Archive for the ‘Formatting’ Category

Information visualization provides a way of helping people make sense of large, complex data sets, such as the following:

  • Topology data
  • Epidemiology data
  • Sets of time series
  • Medical data
  • Geographic maps
  • Network connections
  • Financial data
  • U.S. Government Budget
  • Billions of customer transactions
  • Radiation doses and their impact over time

Improving large-scale analysis of these and many other massive data sets presents an ongoing challenge for businesses, academia and government. Using information visualization techniques, however, allows us to explore visually and perhaps arrive at some understanding of patterns and groupings that might otherwise remain invisible.

Essentially, information visualization allows you to extract meaningful information from a sea of data.

And those data do not have to correspond only to the physical and concrete. They can be abstract, drawn from the domains of the symbolic, the textual, the logical, the tabular, the networked, and the hierarchical, among others.


Example: Accessing the Geosocial Universe via Mobile Devices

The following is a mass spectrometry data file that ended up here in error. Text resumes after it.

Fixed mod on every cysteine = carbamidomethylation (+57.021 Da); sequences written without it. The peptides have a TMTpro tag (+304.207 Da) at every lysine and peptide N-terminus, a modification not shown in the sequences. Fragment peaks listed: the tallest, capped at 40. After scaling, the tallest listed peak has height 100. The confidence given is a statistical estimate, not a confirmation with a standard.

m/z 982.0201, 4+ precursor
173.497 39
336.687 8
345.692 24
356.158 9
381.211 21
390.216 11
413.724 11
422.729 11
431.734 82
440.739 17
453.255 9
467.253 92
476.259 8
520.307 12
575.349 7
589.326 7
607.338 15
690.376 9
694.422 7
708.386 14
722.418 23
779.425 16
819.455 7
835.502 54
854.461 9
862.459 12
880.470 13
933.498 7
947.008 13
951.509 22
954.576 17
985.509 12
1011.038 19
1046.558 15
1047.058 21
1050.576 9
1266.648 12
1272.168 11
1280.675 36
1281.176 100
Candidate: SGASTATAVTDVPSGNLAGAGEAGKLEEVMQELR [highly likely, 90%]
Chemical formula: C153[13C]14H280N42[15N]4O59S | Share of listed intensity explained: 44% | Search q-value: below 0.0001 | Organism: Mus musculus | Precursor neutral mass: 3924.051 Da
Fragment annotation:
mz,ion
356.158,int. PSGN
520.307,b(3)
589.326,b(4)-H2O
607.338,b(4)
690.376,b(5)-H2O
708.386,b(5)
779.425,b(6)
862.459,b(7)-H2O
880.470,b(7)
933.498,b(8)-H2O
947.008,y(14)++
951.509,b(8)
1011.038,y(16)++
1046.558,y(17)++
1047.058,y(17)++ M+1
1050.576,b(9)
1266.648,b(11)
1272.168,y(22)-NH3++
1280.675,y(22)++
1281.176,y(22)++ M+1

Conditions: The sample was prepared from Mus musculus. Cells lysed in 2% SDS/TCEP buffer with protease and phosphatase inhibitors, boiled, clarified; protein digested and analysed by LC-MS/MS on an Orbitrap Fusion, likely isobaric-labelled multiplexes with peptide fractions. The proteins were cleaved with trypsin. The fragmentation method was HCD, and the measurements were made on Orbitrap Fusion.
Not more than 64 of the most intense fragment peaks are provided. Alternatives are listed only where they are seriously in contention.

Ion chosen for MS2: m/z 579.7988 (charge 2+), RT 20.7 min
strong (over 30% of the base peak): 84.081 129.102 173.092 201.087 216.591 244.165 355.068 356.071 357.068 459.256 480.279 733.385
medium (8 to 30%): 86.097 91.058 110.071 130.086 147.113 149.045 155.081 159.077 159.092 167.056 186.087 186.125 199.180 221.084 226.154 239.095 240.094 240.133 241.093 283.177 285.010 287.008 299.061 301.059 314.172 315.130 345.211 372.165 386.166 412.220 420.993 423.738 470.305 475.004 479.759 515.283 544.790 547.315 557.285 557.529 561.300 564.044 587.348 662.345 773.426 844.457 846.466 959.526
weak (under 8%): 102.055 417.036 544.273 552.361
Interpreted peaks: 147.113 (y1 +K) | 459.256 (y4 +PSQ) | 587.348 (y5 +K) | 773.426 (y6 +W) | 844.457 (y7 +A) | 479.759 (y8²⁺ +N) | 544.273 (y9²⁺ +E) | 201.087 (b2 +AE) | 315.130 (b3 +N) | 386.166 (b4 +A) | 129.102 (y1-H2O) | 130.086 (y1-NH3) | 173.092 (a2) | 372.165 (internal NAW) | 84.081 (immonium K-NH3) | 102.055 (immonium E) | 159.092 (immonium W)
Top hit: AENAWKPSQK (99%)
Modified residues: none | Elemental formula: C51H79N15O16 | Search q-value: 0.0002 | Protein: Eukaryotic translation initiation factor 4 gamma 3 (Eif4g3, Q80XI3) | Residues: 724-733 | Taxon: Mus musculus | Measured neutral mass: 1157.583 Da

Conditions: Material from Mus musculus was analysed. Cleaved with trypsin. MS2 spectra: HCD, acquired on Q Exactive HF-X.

How popular are the various geosocial networks with mobile users? This infographic is a good example of “compare and contrast.”

Geosocial Universe

This infographic illustrates and compares the popularity of different geosocial networking services. (Click to see credits and source.)


Example: Ranking Themes in Documents

If you’re curious about the relationships among documents, this visualization shows clusters of themes and their strengths in health- and medical-related literature.

IN-SPIRE Software: ThemeView Landscape

This ThemeView Landscape figure shows relationships among documents. High peaks represent prominent themes. Peaks close together represent clusters of similar documents. (Click to see credits and source.)


Example: Ordering  News Topics by “Interestingness”

Ever want to find out what are the hottest news topics within a given time period? In this visualization, the most reported (hottest) topics are in the center column. Less-reported topics appear in the side columns.

Automated, Intelligent Broadcast Video Content Analysis

News visualization topics are arranged according to “interestingness” for a given time period. Hottest topics (those most reported) appear in the central column. Side columns are used for topics of lesser impact by the interestingness measure. (Click for credits and source.)


Using Information Visualization to Improve Your Publications

For your visualization to be effective, it must be useful to your audience as well as aesthetically appealing. This requires thoughtful analysis, attention to detail, imagination, and no small amount of perseverance. This YouTube video provides some examples and techniques. You may also find inspiration in Edward Tufte’s website.

The idea is that you do the heavy lifting, so your audience doesn’t have to.

To guide your work, ask the following questions: